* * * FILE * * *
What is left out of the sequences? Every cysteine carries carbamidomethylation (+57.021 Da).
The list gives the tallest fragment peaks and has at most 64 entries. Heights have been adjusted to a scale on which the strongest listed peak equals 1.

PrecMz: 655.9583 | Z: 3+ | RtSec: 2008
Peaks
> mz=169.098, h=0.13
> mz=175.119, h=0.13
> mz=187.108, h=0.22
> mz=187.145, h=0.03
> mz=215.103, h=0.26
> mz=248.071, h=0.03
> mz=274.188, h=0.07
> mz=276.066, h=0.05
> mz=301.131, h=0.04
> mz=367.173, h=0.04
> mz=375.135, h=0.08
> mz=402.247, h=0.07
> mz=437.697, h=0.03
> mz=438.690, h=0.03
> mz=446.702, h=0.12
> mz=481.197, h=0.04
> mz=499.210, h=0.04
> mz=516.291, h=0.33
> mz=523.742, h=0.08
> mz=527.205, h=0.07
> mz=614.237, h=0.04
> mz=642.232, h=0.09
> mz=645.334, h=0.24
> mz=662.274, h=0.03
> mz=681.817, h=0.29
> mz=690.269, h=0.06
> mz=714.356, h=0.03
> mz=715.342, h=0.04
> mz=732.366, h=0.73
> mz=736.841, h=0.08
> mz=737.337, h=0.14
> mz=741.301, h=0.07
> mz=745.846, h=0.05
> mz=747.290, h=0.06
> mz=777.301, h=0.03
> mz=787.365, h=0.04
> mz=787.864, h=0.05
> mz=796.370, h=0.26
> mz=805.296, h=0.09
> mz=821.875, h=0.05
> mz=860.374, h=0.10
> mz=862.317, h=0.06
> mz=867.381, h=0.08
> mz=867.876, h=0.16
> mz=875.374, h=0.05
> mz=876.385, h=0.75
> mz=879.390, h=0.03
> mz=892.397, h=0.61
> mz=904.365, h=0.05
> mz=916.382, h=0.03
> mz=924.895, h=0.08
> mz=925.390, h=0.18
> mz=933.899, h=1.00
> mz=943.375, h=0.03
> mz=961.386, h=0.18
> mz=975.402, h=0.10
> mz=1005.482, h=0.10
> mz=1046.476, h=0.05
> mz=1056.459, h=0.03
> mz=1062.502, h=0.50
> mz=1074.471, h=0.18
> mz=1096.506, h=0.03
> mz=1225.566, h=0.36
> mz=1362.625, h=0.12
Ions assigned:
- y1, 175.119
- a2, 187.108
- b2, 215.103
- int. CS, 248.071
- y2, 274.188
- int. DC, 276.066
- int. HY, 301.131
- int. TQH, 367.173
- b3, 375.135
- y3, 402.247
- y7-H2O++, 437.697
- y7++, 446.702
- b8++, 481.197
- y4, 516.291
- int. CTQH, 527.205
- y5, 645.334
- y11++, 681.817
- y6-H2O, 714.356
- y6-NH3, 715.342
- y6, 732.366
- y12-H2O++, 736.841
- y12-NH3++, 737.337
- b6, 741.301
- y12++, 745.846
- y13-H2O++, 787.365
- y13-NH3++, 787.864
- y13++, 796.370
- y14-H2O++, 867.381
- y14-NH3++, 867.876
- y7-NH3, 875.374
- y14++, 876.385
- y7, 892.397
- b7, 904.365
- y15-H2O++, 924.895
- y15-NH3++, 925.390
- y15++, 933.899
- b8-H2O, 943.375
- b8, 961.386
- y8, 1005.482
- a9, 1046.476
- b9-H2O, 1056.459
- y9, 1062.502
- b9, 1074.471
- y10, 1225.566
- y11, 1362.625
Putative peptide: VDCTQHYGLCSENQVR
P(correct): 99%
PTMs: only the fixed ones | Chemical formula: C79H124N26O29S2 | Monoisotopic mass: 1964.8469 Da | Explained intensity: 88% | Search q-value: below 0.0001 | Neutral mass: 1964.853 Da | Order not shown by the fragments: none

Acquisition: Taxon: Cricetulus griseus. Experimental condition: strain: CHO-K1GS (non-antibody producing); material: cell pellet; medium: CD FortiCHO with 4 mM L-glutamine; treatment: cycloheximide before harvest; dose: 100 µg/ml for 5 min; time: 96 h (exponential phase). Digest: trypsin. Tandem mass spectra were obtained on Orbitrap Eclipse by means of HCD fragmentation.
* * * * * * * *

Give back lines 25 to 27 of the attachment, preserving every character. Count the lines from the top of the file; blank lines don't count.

> mz=614.237, h=0.04
> mz=642.232, h=0.09
> mz=645.334, h=0.24